You want to know why I know that this is the first truly “nice” (and I mean weather, not any brand of overt civility) week in Philly, beyond local newscasters saluting the warmth and the sunshine repeatedly?
Because I came into this week hammered over the head, NOT with reports of local, COVID-concerned teachers frightened of their sticky, disease-ridden classrooms (I have visions of mask-less students swarming Purell wipes-toting instructors like the black & white, 1968 version of “Night of the Living Dead”); and NOT the still under-reported word that Philly’s Rite Aids supposedly doled out 21 Philly vaccine doses to Caucasian folk for every single shot it gave to a Black person (Rite Aid being the alternative to CVS’ endlessly long receipts); and NOT Mayor Sweater Vest’s Galaxy Quest-like Transit Plan: A Vision for 2045 for SEPTA or his self-generated survey for the locals to partake in his April budget proposals to Philly City Council for 2022 (doing his job is tempting as he doesn’t seem to be doing it, but, nahhhhhhhhhhhhh).
The state of “nice” in Philly comes from the fact that my press inbox from Phila.gov has been laced, as of late, with “reports” about turtles and plastic bags. First, Philly’s health department wanted me to warn you against purchasing pet turtles from “roadside vendors” due to an outbreak of Salmonella Typhimurium. OK. Sal-Typh is bad, no doubt. Real bad. Killer bad. But, two things here: What the fuck is a roadside vendor in 2021? What am I, a Joad in Nomadland? Secondly, those poor, defenseless, tiny turtles forced to exist by poking their head over the littlest amount of often dirty water, just for the littlest of breaths, is cruelty to animals. Seriously. Why hasn’t PETA been in on the wronged turtle case long before Philly or the U.S. Centers for Disease Control? (Imagine if I put you in a dunk tank with only the narrowest margin of time with your head above water, fuck. Now tell me you’re only worried about catching their disease as opposed to also saving them).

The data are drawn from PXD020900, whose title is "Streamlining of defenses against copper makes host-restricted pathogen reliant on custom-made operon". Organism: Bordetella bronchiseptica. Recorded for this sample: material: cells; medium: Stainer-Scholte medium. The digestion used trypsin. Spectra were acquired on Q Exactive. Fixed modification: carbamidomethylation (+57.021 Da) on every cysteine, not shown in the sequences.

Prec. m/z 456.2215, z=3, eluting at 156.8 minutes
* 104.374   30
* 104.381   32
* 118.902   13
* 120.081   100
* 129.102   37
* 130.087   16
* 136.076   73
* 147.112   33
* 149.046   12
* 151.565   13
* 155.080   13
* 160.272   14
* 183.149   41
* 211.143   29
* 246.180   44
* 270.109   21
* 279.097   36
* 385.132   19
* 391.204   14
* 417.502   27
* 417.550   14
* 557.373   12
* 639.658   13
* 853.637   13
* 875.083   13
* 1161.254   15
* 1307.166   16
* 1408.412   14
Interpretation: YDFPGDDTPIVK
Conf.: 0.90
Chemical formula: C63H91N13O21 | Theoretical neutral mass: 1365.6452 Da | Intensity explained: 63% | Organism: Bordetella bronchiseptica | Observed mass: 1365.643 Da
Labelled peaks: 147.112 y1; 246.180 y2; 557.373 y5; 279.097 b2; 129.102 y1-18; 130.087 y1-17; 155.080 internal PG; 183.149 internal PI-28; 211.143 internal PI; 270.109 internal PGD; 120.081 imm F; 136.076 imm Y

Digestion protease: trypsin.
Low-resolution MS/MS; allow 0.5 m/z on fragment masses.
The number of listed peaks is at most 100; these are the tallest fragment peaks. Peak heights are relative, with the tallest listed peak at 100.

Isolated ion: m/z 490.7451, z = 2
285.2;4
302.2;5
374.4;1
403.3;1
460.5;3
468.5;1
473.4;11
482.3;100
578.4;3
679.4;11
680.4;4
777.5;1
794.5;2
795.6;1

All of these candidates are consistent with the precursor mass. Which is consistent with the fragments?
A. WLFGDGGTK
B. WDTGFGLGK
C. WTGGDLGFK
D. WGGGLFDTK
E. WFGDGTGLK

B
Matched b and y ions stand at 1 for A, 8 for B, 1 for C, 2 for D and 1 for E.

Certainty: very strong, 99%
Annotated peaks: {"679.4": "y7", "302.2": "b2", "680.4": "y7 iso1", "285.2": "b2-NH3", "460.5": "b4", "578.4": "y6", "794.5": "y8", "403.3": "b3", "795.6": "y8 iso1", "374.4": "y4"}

Then there’s the City of Philadelphia, joined by the City of West Chester, the Township of Lower Merion, and the Borough of Narberth, proactively litigating to assert their right to enact and enforce plastic bag legislation.
“We face a state legislature that is focused more on tying the hands of cities and towns than on solving the actual problems facing Pennsylvania,” wrote Mayor Warm-n-Wooly Cardigan about the so-called ills of plastic bags. One. Fuck West Chester, Lower Merion and Narberth. Keep it to yourself, Narrrrberrrrrrrrth, famous for nothing. Two. We need the plastic bags, Jimbo. You’re worried about disease from turtles, but what, not from the dog feces no one will pick up if they don’t have plastic bags? Next up, next week, we’ll talk all about how everyone in Upper Merion and East Norriton are playing the low pressure, low expectation-having sport of Pickleball. WTF, right? Hey, at least it isn’t Narberth.
Why not Vega for DA?
Surprised, but not surprised: As much as I respect the fact that the progressive leadership of Reclaim Philadelphia sprung from the loins of Bernie Sanders’ 2016 presidential campaign, AND wanted to get this town to divest itself, wholesale, from Wells Fargo Bank, I think they missed the mark in dissing Carlos Vega in his upcoming progressive reform challenge to District Attorney Larry Krasner in the May 18 Democratic primary over the weekend. With roots in organizing Krasner’s DA November 2017 campaign, not buying into Vega’s appeal is hardly a shock. They see Carlos as a part of the old school. I disagree. But, thinking of myself as a progressive, who also wants to feel safe, and get gun crimes prosecuted – somebody who knows that Larry has been ineffective at his job in every way – these things are not mutually exclusive.
‘Last Call’ coming out
OK, how about I get unserious fast to remind you that “Last Call” – that comedy flick written and produced by Main Line real estate developer Greg Lingo about Callahan’s Tavern in Upper Darby that I wrote about years ago as being titled, “Crabs in a Bucket,” and starring U-Darb native Jamie Kennedy and Jeremy Piven – is coming out on March 19 through IFC Films. Hey, at least it isn’t about Narberth.
Refresher for a.bar